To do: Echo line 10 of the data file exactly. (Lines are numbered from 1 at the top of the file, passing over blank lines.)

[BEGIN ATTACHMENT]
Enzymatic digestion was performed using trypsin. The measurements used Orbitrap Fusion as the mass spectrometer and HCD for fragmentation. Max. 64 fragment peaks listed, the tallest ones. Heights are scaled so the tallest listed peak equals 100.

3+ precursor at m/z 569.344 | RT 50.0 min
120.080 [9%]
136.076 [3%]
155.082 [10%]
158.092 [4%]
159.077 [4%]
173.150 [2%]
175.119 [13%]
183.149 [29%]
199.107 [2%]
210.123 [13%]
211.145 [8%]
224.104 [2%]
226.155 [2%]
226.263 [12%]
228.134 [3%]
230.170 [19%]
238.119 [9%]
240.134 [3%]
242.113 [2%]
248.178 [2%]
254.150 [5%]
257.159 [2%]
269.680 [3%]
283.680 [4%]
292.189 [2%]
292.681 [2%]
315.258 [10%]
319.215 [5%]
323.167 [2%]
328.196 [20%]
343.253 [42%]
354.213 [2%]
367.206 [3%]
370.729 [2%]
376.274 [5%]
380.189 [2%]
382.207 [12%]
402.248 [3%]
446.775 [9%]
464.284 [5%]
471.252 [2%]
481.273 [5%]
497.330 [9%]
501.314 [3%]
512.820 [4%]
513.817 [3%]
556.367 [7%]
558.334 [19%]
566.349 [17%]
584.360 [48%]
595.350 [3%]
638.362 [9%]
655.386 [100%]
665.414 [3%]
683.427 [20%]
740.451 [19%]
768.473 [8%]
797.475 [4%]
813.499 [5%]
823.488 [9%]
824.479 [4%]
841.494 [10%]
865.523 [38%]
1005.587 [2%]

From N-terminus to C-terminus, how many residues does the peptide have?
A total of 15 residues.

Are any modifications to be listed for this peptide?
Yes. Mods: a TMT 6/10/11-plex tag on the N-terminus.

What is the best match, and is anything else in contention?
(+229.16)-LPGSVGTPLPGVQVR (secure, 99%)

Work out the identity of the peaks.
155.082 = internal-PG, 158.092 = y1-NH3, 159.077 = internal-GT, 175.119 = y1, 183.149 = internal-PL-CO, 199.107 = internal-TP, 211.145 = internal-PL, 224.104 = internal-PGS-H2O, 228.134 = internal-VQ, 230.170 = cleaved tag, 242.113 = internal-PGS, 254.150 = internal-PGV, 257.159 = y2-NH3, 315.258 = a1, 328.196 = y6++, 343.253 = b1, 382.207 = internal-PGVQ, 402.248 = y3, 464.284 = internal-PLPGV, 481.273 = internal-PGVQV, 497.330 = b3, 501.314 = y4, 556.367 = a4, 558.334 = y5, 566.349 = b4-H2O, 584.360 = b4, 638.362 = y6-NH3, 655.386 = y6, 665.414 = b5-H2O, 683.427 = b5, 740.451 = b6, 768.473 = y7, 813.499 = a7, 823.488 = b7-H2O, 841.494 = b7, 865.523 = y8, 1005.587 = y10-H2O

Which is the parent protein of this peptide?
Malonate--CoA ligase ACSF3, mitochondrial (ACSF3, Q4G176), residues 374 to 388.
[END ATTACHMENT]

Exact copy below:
183.149 [29%]